#726 Beware the Shakespeare seminar

Jacintha
by Lorraine Davies

Toronto: Dundurn, 2019
$21.99 /  9781459744554

Reviewed by Moira Laidlaw with Ginny Ratsoy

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Lorraine Davies’ Jacintha is a novel of secrets, mistakes, and forgiveness. It tells the story of Richard Wilson, a professor of English Literature at the University of British Columbia. After a traumatic landslide destroys his house and takes the life of his student boarder, Richard finds himself unable to cope. His marriage begins to deteriorate and he feels the need to change his life in a major way. When a young woman, Jacintha, strolls into his Shakespeare seminar on The Tempest, he finds himself inexplicably drawn to her despite himself. Little does he know that Jacintha has a secret that she plans to use to destroy him.

One interesting facet of this novel is its connection to Shakespeare’s The Tempest. Much of the first half of the novel’s plot revolves around Richard teaching a seminar where he tasks his students to write a modern take of The Tempest with an environmental message. Certain aspects of Jacintha mirror The Tempest in interesting ways. Both stories feature themes of family, revenge, and forgiveness, and both begin with a calamity. In Jacintha, the calamity is the landslide. In The Tempest, it is the shipwreck, which strands several characters on an island. Both stories also feature familial betrayal as well as revenge on the betrayers, though they both ultimately end in the forgiveness of all the characters involved without much in the way of confrontation. This connection between Jacintha and The Tempest provides a unique lens through which to view Davies’ novel, adding complexity to the themes that are already present.

Gerard van der Gucht’s engraving for Shakespeare’s The Tempest, for Nicholas Rowe’s Works of Mr. William Shakespear (1709)

This novel is not what I expected it to be. From reading the book jacket blurb, I expected it to be a dark thriller, filled with secrets, infidelity, obsession, and violence; and while all of these elements are present in the book, the style is more subtle and subdued than I expected. The focus is less on the thrilling elements than how Richard reacts to them. A large portion of the book is devoted to describing Richard as he goes about his daily life, suffering from depression and post-traumatic stress after the landslide and attempting to deal with the twists and turns that his life is taking. This isn’t necessarily negative, as it makes for a much more introspective and thought-provoking read, but the casual reader expecting a thriller may find Jacintha a demanding read due to its more introspective nature.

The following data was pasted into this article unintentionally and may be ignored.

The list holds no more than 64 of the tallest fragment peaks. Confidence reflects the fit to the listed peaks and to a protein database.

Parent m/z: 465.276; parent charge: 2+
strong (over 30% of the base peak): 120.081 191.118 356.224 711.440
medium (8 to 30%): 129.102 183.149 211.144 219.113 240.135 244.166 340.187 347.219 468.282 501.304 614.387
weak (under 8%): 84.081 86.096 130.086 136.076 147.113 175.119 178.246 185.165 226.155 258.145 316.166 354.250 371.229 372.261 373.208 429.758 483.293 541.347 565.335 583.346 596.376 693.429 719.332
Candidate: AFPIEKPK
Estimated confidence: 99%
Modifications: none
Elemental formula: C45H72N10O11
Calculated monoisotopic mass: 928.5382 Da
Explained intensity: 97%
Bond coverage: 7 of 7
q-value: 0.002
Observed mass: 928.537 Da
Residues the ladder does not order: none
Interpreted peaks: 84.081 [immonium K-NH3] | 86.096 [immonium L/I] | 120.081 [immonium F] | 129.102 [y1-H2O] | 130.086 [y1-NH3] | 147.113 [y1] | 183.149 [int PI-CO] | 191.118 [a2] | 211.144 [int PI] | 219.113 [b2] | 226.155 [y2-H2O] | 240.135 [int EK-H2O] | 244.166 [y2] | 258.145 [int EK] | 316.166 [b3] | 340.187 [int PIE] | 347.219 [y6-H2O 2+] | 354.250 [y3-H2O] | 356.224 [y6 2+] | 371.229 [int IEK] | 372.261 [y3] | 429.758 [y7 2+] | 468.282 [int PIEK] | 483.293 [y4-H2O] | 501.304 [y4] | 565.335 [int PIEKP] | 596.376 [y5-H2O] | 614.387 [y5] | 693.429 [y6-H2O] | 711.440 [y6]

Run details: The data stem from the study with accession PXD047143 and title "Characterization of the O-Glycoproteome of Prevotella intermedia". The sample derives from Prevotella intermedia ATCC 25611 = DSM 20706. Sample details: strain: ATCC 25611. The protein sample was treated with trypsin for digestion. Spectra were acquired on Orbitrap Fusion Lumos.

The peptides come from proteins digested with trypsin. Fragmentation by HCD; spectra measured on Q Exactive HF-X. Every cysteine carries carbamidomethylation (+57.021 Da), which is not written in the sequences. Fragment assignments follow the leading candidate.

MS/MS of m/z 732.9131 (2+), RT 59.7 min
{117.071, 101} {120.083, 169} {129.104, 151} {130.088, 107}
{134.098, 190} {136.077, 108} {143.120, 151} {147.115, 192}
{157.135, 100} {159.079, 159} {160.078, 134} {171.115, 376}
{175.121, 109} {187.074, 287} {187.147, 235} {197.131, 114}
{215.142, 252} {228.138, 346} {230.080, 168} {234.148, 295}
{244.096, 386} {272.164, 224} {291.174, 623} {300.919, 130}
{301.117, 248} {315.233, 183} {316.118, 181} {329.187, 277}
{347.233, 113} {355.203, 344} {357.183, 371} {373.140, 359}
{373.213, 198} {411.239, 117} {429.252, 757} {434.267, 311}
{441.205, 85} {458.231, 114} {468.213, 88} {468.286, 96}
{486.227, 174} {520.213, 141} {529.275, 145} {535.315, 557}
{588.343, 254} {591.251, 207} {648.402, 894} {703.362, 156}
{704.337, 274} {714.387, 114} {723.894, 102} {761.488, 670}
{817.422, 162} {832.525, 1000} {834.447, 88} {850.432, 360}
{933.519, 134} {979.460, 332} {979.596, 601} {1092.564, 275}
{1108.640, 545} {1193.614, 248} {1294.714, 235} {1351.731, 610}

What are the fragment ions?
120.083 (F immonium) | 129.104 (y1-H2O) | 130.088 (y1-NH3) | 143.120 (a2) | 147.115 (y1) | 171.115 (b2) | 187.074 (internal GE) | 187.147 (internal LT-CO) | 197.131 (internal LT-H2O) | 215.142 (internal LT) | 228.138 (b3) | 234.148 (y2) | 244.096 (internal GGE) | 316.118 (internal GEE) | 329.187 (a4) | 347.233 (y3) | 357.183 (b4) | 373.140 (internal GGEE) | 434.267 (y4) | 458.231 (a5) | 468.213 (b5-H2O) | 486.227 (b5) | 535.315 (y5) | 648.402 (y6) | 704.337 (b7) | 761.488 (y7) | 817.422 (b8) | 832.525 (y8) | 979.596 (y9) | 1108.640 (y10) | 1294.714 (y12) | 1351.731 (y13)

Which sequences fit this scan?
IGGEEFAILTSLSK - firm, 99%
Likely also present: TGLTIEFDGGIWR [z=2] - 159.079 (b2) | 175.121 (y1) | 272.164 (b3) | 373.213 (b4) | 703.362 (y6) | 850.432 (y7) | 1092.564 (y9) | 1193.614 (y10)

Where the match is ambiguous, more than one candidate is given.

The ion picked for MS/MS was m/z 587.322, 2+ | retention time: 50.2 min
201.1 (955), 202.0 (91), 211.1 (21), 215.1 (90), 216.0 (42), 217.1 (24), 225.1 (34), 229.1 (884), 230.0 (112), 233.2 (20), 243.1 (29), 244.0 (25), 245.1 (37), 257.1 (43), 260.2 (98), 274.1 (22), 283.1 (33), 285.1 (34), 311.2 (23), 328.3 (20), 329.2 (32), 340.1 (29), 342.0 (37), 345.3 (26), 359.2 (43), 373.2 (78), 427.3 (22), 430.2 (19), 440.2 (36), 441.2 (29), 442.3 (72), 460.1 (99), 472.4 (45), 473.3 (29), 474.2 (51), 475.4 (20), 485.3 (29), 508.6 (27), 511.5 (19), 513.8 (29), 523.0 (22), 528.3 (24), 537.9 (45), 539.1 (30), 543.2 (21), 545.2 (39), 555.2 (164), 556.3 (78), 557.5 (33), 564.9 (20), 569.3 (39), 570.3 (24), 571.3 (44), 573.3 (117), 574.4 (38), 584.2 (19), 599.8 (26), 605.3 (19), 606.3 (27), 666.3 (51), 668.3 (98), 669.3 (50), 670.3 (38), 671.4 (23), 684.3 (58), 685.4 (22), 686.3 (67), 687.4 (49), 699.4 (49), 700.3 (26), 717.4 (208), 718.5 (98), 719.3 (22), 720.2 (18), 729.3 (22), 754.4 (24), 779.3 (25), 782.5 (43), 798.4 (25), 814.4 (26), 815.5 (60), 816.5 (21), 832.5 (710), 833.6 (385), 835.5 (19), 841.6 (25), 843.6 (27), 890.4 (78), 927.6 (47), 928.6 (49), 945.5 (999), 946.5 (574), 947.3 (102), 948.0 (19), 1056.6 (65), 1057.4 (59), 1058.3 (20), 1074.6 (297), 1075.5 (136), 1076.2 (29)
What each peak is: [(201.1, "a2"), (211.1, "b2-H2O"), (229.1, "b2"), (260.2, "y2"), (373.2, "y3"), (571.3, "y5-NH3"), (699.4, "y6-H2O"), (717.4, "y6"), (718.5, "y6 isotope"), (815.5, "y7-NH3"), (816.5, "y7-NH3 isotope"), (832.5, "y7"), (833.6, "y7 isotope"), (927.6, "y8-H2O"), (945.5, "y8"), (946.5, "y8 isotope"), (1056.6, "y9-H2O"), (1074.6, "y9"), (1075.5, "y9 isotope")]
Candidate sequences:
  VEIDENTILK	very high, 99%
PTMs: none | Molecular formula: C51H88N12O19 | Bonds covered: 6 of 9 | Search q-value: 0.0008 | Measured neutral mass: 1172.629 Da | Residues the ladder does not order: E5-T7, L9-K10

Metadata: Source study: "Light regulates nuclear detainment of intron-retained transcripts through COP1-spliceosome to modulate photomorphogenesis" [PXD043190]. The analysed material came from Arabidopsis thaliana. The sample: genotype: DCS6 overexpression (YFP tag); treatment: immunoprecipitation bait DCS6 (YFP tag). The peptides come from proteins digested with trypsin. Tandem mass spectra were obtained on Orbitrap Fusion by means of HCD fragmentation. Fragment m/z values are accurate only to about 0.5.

This novel is also steeped in realism, almost to a fault. Davies sets Jacintha in Vancouver, which she describes to great effect in poignant, melancholic detail. Indeed, Davies’ greatest strength is the poetic quality of her prose, which sets the tone of the novel magnificently. It is to her credit that she doesn’t shy away from the dirtier and less comfortable aspects of the city, and she sets a few scenes on East Hastings Street and describes some of the harsh acts that go on there. This stark realism is also present in the character of Richard, who lacks motivation due to his depression. While his purposelessness is understandable, it makes him into a very passive character and contributes to the slow pacing of the story.

Vancouver writer Lorraine Davies

At first I thought that the novel was going to be a slow burn that would speed up near the end, but then found that it never did. This lack of climax is perhaps the most realistic element of Jacintha. As the novel progresses, the story builds inexorably to a conclusion that is never fully realized. The reader may initially feel unsatisfied, and even a bit foolish for expecting that there would even be a satisfying conclusion after the drama and heartbreak of the novel. However, Jacintha captures an element of life that I have not experienced in any other book. It emphasizes that there aren’t always satisfying conclusions to be had, and that real life does not often follow a plot in the way that fiction is expected to. Life has loose threads and is often unsatisfying, and Jacintha reflects this. By portraying this accurately, Davies presents a book that is both thought-provoking and true to life.

Overall, Jacintha is a well-written exploration of interesting and profound moral quandaries that will leave careful readers questioning themselves and their own expectations.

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Moira Laidlaw
Ginny Ratsoy

Moira Laidlaw was born and raised in Kamloops. She currently attends Thompson Rivers University where she will soon receive a Bachelor of Arts degree with a major in English and a minor in creative writing. Moira enjoys reading and writing in all genres, though her favourites are fantasy, science fiction, romance, and literary fiction. Ginny Ratsoy is Associate Professor of English at Thompson Rivers University, where she teaches Canadian Literature and delights in mentoring promising undergraduate students through service learning, research, and co-writing for The Ormsby Review.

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Lorraine Davies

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Publisher and Editor: Richard Mackie

The Ormsby Review is a journal service for serious coverage of B.C. books and authors, hosted by Simon Fraser University. The Advisory Board consists of Jean Barman, Robin Fisher, Cole Harris, Wade Davis, Hugh Johnston, Patricia Roy, David Stouck, and Graeme Wynn. Scholarly Patron: SFU Graduate Liberal Studies. Honorary Patron: Yosef Wosk. Provincial Government Patron since September 2018: Creative BC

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